In Wes Anderson's second stop-motion animated film, intricately detailed puppets tell the story of a boy and his dog on an epic adventure. You can see the actual puppets and miniature sets designed and built for the film at this fascinating exhibition upstairs at the SCAD Museum of Art and at the Jen Library on Broughton Street in Downtown Savannah.
“Isle of Dogs” takes place in a near-dystopian future where all dogs in the Japanese metropolis of Megasaki City have been moved to an island due to illness. Viewers follow a group of dogs led by a stray named Chief (Bryan Cranston) who is mean and who come in contact with Atari, a young boy who has traveled to the island in search of his dog, Spots. While Chief first does not like the child, he eventually helps Atari look for his missing pet.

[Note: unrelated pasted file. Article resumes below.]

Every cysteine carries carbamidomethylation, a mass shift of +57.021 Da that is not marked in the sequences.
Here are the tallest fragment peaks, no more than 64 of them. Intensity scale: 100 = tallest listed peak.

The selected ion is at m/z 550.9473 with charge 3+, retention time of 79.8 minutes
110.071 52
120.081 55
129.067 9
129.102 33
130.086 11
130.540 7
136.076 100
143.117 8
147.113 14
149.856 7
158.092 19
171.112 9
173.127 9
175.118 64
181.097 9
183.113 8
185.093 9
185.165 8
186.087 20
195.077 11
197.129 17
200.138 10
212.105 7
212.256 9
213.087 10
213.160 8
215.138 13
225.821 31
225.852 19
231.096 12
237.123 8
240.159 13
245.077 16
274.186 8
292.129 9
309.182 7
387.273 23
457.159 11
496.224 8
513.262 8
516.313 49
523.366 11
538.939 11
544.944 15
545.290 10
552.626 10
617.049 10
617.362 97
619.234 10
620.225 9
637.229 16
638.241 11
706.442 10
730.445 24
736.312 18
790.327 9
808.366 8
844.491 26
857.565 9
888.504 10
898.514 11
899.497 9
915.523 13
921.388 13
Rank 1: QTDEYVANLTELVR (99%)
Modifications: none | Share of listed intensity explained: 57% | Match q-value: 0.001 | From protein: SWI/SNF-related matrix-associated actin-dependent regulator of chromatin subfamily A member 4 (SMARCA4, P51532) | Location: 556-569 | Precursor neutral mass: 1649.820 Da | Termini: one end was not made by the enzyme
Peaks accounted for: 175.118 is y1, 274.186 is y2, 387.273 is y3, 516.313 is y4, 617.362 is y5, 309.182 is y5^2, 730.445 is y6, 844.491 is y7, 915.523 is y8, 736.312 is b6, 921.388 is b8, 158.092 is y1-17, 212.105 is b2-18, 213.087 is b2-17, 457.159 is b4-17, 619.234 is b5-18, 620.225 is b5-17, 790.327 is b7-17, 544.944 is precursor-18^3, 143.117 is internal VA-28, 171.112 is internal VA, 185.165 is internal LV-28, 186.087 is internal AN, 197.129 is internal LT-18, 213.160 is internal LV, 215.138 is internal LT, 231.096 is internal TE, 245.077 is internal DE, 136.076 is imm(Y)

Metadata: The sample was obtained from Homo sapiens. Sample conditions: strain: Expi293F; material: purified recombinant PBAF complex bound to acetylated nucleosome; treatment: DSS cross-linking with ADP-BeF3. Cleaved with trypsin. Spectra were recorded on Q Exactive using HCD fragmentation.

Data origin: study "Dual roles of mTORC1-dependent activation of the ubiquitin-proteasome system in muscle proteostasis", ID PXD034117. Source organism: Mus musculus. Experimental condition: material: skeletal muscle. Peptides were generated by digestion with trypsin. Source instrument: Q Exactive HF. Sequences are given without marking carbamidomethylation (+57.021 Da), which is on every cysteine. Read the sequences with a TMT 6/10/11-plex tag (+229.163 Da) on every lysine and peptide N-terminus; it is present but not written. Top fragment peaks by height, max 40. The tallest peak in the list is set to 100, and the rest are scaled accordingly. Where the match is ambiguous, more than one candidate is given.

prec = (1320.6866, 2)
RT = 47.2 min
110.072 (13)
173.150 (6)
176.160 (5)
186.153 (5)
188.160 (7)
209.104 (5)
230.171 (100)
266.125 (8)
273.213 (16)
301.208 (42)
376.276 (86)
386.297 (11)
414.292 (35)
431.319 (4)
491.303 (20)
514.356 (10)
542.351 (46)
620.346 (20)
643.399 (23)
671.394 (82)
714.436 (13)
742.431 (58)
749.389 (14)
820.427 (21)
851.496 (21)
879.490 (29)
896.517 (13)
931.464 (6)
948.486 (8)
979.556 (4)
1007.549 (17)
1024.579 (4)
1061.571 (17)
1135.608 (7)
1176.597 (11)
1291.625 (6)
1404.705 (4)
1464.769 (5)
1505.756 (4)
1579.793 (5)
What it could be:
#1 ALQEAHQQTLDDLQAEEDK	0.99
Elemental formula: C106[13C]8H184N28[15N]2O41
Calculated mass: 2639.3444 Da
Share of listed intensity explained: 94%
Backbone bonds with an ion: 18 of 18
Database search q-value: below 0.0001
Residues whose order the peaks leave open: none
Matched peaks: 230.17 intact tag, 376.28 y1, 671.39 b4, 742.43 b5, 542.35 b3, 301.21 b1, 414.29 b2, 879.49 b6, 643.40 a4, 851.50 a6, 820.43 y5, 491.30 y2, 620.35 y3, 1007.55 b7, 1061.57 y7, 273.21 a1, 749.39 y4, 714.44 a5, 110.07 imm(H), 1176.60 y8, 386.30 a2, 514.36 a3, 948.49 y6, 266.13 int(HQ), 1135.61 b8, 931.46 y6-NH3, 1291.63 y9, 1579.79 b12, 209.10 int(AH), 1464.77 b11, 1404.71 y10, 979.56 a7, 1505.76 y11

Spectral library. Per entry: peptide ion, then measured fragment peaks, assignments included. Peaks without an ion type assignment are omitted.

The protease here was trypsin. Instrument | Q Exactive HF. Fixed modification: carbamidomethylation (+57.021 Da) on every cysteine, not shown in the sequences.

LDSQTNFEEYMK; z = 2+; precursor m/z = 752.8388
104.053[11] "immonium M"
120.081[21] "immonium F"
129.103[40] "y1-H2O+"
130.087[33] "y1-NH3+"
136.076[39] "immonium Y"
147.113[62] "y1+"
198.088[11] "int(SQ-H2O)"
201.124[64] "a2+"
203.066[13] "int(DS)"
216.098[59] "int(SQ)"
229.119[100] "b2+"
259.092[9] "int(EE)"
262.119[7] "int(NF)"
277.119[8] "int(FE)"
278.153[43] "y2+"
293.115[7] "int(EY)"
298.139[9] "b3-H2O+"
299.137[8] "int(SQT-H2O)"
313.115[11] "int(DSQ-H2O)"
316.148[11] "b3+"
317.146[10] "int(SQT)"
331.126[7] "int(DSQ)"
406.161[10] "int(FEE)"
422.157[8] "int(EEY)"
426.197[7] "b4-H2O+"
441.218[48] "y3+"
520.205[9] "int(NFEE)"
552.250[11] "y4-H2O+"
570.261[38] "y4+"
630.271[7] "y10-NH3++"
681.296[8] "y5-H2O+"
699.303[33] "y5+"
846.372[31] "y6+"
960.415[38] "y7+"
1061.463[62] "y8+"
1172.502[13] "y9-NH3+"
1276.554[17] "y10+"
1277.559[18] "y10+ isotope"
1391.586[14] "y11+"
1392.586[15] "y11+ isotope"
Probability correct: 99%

To say that this film’s attention to detail is outstanding would be a huge understatement. Anderson has perfected his technical craft of stop motion. Every shot has a staggering level of care put into it—staging and framing that helps further build this world.